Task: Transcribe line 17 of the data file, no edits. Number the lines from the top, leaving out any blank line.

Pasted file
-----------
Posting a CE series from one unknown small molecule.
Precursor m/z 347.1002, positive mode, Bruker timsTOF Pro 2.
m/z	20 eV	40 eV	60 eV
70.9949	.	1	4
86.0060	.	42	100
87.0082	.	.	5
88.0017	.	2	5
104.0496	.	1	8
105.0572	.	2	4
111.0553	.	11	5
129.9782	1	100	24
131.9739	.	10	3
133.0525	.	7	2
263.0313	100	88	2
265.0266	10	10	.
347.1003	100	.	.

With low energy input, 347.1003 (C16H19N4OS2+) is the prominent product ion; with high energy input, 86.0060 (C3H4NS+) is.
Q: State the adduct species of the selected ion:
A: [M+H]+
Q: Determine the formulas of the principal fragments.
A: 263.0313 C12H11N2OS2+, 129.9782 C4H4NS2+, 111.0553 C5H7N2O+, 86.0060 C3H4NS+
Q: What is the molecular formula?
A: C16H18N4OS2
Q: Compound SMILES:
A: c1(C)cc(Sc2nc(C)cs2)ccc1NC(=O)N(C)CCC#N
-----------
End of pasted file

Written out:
With low energy input, 347.1003 (C16H19N4OS2+) is the prominent product ion; with high energy input, 86.0060 (C3H4NS+) is.